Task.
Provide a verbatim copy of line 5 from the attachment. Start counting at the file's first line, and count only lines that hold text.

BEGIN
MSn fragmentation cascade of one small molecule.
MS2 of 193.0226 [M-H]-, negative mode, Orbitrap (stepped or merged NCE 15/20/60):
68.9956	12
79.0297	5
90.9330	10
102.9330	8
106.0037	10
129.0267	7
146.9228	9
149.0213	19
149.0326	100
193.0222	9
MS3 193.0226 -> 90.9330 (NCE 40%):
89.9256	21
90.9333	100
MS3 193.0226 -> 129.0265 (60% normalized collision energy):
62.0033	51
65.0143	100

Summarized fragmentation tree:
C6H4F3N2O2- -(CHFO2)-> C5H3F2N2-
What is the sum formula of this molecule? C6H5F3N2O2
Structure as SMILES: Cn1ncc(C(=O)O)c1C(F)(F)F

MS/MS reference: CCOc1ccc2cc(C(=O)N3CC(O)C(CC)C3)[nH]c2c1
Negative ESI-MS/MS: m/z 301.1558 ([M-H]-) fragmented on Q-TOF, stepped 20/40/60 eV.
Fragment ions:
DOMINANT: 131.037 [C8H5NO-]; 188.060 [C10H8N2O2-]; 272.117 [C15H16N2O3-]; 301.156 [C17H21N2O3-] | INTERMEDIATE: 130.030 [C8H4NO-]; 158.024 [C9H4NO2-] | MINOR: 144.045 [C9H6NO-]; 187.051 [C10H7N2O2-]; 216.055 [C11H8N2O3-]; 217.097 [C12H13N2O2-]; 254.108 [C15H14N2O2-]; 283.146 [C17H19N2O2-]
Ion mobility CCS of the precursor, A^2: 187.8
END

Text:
90.9330	10